Once upon a time, not so long ago, when you visited someone’s house, you would be able to look at the books they had on display and make some assumptions about the person just from what was on their book shelves. This is going to be a whole lot more difficult now with digital books. I think I am going to miss the good old paperback.
I didn’t read much when I was in school. It is a little ironic that the three passions in my life today, in school just didn’t work for me. I dropped music which I regret, I only pass English on the second attempt, probably my inability to write well and I dropped English Literature. I dropped English Lit because as much as I enjoyed reading Animal Farm, I didn’t enjoy stopping every so often to discuss what exactly the author meant, what the subtext was, and so on.
You see, many people love to read a book and then read between the lines, seeing social commentary. I am not suggesting this is the wrong thing to do, it is simply not what I do. You see I enjoy a book for the story, for the characters and plot. You can actually learn a lot from a book, even a fictional novel.
I read Whiteout by Duncan Kyle and I learned about Thule Air Base and how camp in the arctic were often cut into the snow and ice and everything was underground. I learned a lot about Chesapeake Bay from Clive Cussler novels. Plum Island is the name of a animal disease center and the name of a Nelson DeMille novel. I learned a lot about it, and afterwards found out that it was recently up for sale!
It is hard to read a John Grimsham or Sheldon Siegel book without picking up some knowledge on legal procedures.Tom Clancy novels are packed with so much technical information that it is sometimes, in my humble opinion, at the detriment of the actual plot.
Yes, if you read Eion Colfer or Terry Pratchett you are likely to learn less about the real world as they write fantasy but if you read an Andy McNabb story, you pick up enough information to make up for it.
I have always read paperbacks simply because I enjoyed reading in the bath and if you drop a paperback into the water, it is a lot cheaper to replace than a hardback. I wonder what happens when you drop an electronic reader into a bath?
At one point, not so long ago, in the span of one calendar year, I read 56 books, more than one a week. While that pace has dropped off significantly as of late, the feeling of being tired and yet having to finish the chapter or book never ever gets old. It is the same when looking for books at a second hand store, be it picking up a book from a known author, or choosing a book by an unknown author based simply on the book cover and the description on the back of it.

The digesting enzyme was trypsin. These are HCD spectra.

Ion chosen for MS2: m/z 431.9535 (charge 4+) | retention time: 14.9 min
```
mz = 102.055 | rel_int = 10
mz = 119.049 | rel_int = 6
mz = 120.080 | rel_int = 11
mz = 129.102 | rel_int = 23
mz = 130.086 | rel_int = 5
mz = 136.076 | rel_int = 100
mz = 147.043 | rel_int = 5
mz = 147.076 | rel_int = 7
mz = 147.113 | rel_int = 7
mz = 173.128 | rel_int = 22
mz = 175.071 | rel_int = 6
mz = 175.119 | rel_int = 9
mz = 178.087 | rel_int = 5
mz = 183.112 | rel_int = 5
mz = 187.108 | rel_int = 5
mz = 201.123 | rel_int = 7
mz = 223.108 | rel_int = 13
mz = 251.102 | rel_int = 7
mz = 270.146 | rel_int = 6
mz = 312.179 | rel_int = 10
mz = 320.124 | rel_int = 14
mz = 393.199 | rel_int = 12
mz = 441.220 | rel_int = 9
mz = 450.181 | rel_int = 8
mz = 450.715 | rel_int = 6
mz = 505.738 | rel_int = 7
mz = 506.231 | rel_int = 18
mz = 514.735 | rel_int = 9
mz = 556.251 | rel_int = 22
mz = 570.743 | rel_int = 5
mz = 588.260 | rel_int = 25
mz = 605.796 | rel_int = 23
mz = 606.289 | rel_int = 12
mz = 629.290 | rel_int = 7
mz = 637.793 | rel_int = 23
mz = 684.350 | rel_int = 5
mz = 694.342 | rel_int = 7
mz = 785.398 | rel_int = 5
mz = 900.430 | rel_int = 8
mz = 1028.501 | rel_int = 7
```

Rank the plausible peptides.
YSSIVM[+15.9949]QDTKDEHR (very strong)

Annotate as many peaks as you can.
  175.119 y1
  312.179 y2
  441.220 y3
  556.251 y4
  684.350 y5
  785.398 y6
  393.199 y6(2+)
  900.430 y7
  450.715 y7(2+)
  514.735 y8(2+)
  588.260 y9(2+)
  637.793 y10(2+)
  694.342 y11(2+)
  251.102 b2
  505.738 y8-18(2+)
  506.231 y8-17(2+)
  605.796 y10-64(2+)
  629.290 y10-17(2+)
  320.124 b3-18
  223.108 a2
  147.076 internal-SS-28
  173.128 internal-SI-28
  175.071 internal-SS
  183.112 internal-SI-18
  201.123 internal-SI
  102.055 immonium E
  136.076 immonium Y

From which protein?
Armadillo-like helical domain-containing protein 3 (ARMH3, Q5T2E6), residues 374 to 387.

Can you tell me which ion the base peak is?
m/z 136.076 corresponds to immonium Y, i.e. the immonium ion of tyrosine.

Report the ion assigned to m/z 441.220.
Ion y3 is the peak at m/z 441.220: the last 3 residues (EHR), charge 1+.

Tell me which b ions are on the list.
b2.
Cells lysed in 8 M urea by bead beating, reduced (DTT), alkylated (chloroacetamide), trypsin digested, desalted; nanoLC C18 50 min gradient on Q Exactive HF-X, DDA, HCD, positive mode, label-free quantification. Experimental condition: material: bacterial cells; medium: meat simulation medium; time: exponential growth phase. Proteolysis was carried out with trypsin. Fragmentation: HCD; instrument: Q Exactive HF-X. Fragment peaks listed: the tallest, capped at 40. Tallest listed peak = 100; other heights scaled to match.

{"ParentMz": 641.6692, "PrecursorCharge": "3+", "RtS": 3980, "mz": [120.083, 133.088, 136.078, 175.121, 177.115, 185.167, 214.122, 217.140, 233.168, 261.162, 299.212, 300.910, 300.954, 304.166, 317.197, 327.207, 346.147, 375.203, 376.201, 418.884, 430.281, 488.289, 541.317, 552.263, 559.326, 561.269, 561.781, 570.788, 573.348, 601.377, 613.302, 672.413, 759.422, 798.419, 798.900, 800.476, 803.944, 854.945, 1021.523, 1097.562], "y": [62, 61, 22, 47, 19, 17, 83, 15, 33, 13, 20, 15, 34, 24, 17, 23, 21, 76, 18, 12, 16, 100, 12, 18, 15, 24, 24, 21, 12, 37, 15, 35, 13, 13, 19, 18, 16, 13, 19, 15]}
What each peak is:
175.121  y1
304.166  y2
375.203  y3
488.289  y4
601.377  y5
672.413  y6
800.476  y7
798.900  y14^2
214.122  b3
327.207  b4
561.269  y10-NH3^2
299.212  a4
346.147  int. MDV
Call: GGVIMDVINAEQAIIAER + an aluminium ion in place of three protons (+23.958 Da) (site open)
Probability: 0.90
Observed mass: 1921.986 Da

I would have saved hundreds, if not thousands of dollars if I used the local library rather than purchasing each book but I appreciate being able to pick up a book and start reading at a moments notice. I still enjoy reading books over and over again. The plot becomes an old friend and I enjoy its company.
It is a common saying that the book is better than the movie, and in many, if not all cases, that is true. Movies tend to take part of the plot and then create something different. An example of that is Blade Runner, which bares little resemblance to the Phillip K Dick novel it is based upon, Do Androids Dream Of Electric Sheep. In this case, the movie is a classic but most of the time, the moving pictures fail to live up to the written word.
In my mind there have only ever been two novels that became movies that were as good, or even perfect companions to the original text. Strangely enough, both books are very similar in subject matter. Harper Lee’s To Kill A Mockingbird and John Grisham’s A Time To Kill. I cannot imagine either movie being remade and improved because both are the novels, just in moving picture form.
A good book will keep your mind running, an excellent book will leave you gasping for more. There is nothing like reading a book and then being hit with a bombshell in the last paragraph. I have read books where I was shaking at the end of the story, it is the ultimate payoff for an author. An author creates characters you like and care about. You invest time in these characters and depending on the number of books they appear in, they become like a character in a television show, the reason why you tune in every week.
Books help you forget reality for a while and let you relax while not spending time playing video games or surfing the web. You can take a book anywhere, you don’t need to plug it in, and they still look amazing lined up on shelves.
Keep reading, it’s worth it